Being Productive in a Busy World — Part II | The Fine Line Between being busy & being productive


The Fine Lines

In order to achieve effective productivity in your life, it is first useful to be able to identify the subtle differences between being productive and being busy.

Prioritization : Wishing vs. Willing

Often, our productive goals consistently fall second to our busy to-do lists, as we validate the latter as an obligation and relegate the former to an option. The importance — or lack thereof — we levy upon our tasks can easily leave us prioritizing a redundant cycle of futility and eventual stagnancy.

The danger in poor prioritization is that our motivation begins to atrophy and our goals become smaller and smaller; a worthy goal regresses to a passing thought to a suppressed fantasy. We discredit our potential and scope of possibility when we compromise our time to a busy cycle where futility takes priority. We make time for one and leave the rare leftovers for the other.

Our productive and passionate goals are reserved for the endangered and evasive “spare time” because we think of them as more personal and thus more expendable, and therefore do not hold ourselves accountable for their fruition. Those who reserve spare time for their goals will rarely ever find it and thus, will habitually occupy themselves with busyness and then pardon and rationalize their lack of progress accordingly.

So many dreamers leave their dreams behind because they could not mature into doers — because they did not hold their aspirations sacred enough to allocate the necessary time for them. They place them in the ‘wishing’ pile rather than the ‘doing’ pile, and discover a bit too late that wishing to do something is drastically inferior to willing to do it.

5 Differences Between Being Busy & Being Productive:

1. Productivity is defined by output while busyness is defined by input.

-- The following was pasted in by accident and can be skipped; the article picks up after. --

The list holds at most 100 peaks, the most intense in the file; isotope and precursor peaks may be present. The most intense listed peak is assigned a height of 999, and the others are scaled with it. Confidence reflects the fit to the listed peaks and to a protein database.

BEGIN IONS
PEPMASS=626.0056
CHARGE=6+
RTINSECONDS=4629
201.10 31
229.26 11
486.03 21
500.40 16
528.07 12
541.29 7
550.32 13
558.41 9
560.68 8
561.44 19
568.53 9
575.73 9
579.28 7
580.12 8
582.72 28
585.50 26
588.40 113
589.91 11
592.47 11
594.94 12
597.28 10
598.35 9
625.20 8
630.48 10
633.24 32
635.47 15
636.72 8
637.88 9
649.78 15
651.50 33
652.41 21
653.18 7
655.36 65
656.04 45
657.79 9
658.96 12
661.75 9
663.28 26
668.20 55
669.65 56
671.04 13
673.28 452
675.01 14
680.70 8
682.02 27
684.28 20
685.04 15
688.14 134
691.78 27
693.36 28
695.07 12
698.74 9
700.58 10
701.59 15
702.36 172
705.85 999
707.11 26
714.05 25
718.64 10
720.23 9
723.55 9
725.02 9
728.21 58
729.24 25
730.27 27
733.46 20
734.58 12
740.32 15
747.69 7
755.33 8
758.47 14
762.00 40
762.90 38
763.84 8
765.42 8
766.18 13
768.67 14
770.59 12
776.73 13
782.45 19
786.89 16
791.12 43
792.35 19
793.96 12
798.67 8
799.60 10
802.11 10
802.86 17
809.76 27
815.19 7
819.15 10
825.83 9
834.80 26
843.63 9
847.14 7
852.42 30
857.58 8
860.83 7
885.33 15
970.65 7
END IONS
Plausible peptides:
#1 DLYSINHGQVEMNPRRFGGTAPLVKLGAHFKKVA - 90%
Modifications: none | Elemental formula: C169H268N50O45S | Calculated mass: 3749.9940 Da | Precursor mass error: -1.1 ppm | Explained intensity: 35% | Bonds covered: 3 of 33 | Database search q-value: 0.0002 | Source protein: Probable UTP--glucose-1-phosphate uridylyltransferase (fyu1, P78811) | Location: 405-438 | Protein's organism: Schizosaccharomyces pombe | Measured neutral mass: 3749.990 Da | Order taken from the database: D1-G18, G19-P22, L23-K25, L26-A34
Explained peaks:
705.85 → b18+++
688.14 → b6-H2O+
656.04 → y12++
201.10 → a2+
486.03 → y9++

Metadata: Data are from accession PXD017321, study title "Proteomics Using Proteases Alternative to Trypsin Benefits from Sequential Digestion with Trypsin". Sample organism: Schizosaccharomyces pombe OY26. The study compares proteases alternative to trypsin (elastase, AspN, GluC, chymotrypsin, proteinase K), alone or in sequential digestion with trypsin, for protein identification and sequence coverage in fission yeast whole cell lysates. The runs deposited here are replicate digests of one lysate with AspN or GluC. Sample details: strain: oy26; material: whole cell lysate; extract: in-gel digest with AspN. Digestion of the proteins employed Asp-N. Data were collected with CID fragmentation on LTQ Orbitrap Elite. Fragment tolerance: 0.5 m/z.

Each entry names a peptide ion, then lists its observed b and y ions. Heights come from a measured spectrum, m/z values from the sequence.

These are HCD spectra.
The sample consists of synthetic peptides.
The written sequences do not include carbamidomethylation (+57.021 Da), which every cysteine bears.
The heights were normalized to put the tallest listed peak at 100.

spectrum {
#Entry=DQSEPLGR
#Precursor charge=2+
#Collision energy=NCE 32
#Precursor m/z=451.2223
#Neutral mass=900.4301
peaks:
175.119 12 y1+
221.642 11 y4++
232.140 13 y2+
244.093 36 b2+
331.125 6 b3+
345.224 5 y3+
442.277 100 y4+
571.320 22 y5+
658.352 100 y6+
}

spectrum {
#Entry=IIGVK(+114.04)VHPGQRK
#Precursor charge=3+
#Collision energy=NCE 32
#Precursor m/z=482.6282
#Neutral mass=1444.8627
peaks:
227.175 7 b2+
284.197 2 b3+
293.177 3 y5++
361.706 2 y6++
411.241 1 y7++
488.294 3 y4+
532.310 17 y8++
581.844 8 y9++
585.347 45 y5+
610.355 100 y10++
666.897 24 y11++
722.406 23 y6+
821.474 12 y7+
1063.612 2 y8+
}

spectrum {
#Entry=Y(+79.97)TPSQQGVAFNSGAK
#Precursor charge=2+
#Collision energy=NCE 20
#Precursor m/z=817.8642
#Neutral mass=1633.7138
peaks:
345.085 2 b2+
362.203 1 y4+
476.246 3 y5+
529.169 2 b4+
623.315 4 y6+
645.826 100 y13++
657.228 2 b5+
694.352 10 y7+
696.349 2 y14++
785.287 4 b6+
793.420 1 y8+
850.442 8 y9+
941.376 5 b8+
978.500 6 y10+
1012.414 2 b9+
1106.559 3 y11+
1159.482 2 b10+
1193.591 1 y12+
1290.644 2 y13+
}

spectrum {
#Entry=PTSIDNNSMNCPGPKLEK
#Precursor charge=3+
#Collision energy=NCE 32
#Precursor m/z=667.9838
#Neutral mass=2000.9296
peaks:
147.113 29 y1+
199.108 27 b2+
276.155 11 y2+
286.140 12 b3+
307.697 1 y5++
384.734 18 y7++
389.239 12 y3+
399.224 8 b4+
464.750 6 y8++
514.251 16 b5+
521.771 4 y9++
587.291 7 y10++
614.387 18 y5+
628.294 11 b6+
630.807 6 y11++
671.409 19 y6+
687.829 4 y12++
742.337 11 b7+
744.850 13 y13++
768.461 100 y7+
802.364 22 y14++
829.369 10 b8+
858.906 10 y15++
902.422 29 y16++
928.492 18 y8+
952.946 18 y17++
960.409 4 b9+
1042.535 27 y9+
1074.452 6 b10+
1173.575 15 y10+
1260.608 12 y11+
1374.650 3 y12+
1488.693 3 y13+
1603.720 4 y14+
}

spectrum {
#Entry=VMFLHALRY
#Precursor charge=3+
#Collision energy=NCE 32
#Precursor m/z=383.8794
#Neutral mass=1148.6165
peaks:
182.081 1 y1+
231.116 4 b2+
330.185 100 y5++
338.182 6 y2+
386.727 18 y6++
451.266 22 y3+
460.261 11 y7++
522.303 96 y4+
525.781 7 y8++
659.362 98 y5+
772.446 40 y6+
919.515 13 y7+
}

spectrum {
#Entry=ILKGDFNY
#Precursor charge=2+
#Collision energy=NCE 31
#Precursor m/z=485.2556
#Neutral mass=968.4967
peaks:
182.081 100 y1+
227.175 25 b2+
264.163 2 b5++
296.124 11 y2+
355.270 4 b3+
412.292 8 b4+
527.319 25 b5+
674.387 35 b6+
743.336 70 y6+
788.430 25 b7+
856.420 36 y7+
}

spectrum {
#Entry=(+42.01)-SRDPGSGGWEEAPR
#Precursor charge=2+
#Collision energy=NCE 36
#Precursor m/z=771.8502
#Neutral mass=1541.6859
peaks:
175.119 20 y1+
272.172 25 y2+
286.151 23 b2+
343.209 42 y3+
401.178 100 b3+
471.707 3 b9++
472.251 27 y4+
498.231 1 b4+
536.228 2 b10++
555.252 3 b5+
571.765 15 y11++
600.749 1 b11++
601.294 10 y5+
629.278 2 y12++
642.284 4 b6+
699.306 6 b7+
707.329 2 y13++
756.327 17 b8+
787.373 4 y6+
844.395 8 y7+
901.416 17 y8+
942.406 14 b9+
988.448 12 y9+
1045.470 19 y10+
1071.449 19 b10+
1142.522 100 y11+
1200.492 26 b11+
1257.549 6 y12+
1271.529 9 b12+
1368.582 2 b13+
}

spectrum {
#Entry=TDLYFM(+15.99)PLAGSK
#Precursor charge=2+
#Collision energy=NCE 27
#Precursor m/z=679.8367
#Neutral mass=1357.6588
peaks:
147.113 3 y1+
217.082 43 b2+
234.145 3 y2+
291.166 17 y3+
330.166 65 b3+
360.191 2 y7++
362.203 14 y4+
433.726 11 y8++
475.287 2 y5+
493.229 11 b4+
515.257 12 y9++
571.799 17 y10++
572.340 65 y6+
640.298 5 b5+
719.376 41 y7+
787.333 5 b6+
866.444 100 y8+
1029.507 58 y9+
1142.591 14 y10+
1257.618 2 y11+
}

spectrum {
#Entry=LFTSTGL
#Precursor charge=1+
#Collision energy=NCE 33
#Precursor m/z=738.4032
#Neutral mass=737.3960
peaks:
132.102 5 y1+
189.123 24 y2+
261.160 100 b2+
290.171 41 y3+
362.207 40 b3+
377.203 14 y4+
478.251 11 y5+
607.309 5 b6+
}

This is the interaction between what you are doing and why you are doing it. This discernment contextualizes the purpose of your tasks. Without the “why,” or the intended output, the “what,” or the input, is futile. Productivity builds the “what” in complete submission and reverence to the desired “why.” There is a goal, a desired output, synonymous to progress that the input is striving towards.

Busyness is quite satisfied by resultless input simply for the false sense of accomplishment for having done anything at all. If the only cause and effect of your task equates to doing something so that anything can be done, knock it to the bottom of the list. Do not waste your time prioritizing activities for activity’s sake.

2. Productivity values long term fulfillment while busyness values short term satisfaction.

Productivity is concerned with where we’re going in life while busyness is concerned with what we’re doing today. In order to be effectively productive, it is necessary to have 20/20 vision in order to prioritize your short term goals in reference to the long term ones. You are using both near and far sight. The most effective short term goal is the one that builds towards the long term one. This acute perception helps us to identify the futile or constructive value of a task on a grander spectrum rather than our usual day-to-day perspective. Identifying the progressive nature of a task, helps make present moments more worthwhile in their nature to affect future ones.